Hobby Master HA1409 USN McDonnell Douglas A-4F Skyhawk Attack Aircraft - "The Blue Angels" (1:72 Scale)
" [The US] Navy Flight Exhibition Team thrilled spectators with low-flying maneuvers performed in tight formations, and (according to Voris) by "...keeping something in front of the crowds at all times. My objective was to beat the Army Air Corps. If we did that, we'd get all the other side issues. I felt that if we weren't the best, it would be my naval career."
- Lieutenant Commander Roy Marlin "Butch" Voris, a World War II fighter ace, named Officer-in-Charge and Flight Leader of the US Navy's first flight demonstration squadron
The A-4 Skyhawk is an attack aircraft originally designed to operate from United States Navy aircraft carriers. Fifty years after the type's first flight, some of the nearly 3,000 Skyhawks produced remain in service with smaller air arms around the world. The aircraft was formerly the A4D Skyhawk, and was designed by the Douglas Aircraft Corporation, later McDonnell Douglas, now Boeing.
The Skyhawk was designed by Douglas' Ed Heinemann in response to a U.S. Navy call for a jet-powered attack aircraft to replace the A-1 Skyraider. Heinemann opted for a design that would minimize size, weight, and complexity. The result was an aircraft that weighed only half of the Navy's specification and had a wing so compact that it did not need to be folded for carrier stowage. The diminutive Skyhawk soon received the nicknames "Scooter", "Bantam Bomber", "Tinker Toy Bomber", and, on account of its nimble performance, "Heinemann's Hot-Rod."
The Navy issued a contract for the type on June 12th 1952, and the first prototype first flew on June 22nd, 1954. Deliveries to Navy and U.S. Marine Corps squadrons commenced in late 1956.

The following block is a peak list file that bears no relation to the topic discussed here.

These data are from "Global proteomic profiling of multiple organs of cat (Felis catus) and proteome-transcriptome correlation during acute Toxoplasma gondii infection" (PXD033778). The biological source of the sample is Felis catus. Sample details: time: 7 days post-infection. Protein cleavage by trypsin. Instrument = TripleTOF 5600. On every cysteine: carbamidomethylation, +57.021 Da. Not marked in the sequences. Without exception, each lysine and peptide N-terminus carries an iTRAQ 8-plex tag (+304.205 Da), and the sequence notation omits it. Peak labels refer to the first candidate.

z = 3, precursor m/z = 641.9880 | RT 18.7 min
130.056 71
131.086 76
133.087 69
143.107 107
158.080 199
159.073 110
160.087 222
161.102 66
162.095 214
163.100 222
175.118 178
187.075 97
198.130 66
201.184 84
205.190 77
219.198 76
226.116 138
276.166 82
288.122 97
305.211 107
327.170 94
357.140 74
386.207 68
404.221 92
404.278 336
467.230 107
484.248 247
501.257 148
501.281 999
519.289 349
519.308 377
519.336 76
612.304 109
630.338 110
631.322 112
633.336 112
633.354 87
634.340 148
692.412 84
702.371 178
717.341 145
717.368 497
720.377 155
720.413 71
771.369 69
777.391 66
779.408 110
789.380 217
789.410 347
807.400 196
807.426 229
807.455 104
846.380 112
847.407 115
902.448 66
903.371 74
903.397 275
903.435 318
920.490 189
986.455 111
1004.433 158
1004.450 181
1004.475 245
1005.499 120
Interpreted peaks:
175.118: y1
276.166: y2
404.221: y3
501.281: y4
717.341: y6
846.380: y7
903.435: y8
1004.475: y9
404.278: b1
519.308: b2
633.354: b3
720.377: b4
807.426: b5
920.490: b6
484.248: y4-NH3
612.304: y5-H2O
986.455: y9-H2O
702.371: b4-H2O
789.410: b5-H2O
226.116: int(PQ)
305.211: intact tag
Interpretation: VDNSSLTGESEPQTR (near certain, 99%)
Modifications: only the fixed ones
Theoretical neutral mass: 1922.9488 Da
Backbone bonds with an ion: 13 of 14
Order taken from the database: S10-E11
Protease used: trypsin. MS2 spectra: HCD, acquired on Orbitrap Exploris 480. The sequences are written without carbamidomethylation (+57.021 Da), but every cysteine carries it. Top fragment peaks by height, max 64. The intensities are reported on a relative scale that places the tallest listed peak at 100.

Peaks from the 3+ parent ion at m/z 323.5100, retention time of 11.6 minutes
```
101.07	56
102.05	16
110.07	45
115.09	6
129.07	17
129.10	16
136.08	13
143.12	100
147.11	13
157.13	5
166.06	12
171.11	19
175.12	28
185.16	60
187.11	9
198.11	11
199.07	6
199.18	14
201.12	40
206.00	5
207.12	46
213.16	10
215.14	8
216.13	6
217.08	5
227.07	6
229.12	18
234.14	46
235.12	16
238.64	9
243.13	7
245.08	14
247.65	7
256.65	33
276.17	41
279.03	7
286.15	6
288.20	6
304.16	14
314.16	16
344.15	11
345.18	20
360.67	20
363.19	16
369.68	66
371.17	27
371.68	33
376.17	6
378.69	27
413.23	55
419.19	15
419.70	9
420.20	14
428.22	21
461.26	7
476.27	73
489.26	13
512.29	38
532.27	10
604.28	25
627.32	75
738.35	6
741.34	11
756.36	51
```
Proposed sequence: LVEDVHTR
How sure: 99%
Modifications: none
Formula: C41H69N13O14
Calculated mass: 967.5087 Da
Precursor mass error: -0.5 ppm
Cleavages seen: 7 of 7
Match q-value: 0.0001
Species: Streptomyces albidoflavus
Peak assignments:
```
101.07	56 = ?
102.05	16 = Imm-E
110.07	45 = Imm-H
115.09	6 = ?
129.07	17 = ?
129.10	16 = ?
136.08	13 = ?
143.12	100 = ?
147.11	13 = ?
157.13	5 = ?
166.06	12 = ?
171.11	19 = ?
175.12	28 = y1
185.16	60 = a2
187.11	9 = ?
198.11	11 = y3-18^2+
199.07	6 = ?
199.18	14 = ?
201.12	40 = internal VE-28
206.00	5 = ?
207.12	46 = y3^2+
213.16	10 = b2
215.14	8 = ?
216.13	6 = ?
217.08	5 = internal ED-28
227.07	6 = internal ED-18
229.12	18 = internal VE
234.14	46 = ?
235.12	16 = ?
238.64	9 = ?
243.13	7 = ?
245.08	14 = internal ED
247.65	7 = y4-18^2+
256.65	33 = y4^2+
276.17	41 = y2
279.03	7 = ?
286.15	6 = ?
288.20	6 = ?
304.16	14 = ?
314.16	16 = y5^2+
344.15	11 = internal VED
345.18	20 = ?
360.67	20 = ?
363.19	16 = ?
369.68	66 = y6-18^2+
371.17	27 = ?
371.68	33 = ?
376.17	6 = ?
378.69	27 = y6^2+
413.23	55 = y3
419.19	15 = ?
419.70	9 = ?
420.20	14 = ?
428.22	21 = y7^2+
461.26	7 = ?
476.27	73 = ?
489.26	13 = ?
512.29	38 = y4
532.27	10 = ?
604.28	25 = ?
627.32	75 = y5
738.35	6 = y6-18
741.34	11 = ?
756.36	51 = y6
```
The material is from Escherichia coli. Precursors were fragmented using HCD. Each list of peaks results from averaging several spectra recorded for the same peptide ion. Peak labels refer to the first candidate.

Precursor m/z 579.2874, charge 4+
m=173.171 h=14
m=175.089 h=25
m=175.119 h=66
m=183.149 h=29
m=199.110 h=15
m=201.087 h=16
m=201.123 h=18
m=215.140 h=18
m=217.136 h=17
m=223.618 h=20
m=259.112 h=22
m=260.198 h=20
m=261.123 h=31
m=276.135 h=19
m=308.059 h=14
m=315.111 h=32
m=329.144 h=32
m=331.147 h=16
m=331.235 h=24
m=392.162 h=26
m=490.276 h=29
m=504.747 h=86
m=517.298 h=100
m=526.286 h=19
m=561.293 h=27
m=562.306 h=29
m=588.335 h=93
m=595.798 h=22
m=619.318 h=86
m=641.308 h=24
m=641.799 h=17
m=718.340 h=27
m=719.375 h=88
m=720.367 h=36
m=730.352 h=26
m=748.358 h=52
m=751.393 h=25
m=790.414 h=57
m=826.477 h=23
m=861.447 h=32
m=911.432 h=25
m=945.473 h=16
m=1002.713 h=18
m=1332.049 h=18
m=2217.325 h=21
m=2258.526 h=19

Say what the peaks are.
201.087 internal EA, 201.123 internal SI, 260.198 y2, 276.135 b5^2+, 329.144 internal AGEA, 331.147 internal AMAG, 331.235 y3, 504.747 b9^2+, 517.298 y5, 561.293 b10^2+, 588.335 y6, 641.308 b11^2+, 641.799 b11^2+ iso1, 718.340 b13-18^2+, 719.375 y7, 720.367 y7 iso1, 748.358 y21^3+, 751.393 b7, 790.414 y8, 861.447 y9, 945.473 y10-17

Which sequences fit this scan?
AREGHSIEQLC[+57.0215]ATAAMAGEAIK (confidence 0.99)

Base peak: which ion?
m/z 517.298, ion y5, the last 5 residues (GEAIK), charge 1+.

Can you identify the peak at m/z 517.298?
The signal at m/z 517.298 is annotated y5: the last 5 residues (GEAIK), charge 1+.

The Skyhawk remained in production until 1975, with a total of 2,960 aircraft built, including 555 two-seat trainers. The US Navy began removing the aircraft from its front-line squadrons in 1967, with the last retiring in 1975. The Marines would pass on the A-7 Corsair II. The last USMC Skyhawk was delivered in 1979, and were used until the mid-1990s until they were replaced by the similarly small, but V/STOL vertical landing AV-8 Harrier.
Wingspan: 4.75 inches
Length: 6.75 inches
Release Date: June 2008
Historical Account: "Precision Flying" - The United States Navy's Flight Demonstration Squadron, popularly known as the Blue Angels, was formed in 1946 and is the world's first officially sanctioned military aerial demonstration team.
The Blue Angels first flew three aircraft in formation, then four, and currently operate six aircraft per show. A seventh aircraft is for backup, in the event of mechanical problems with one of the other aircraft, and for giving public relations "demonstration flights" to civilians, usually selected from a press pool.
This aerobatic team is split into "the Diamond" (Blue Angels 1 through 4) and the Opposing Solos (Blue Angels 5 and 6). Most of their displays alternate between maneuvers performed by the Diamond and those performed by the Solos.
The Diamond, in tight formation and usually at lower speeds, performs maneuvers such as formation loops, barrel rolls, or transitions from one formation to another.
The Opposing Solos usually perform maneuvers just under the speed of sound which showcase the capabilities of their individual F/A-18 Hornets through the execution of high-speed passes, slow passes, fast rolls, slow rolls, and very tight turns. Some of the maneuvers include both solo F/A-18s performing at once, such as opposing passes (toward each other in what appears to be a collision course, narrowly missing one another) and mirror formations (back-to-back. belly-to-belly, or wingtip-to-wingtip, with one jet flying inverted).
At the end of the routine, all six aircraft join in the Delta formation. After a series of flat passes, turns, loops, and rolls performed in this formation, they execute the team's signature "fleur-de-lis" closing maneuver.
The parameters of each show must be tailored to local visibility: In clear weather the "high" show is performed, in overcast conditions it's the "low" show that the spectators see, and in limited visibility (weather permitting) the "flat" show is presented. The "high" show requires an 8,000-foot (2,400 m) ceiling and visibility of 3 nautical miles (6 km) from the show's centerpoint. "Low" and "flat" ceilings are 3,500 and 1,500 feet (460 m) respectively.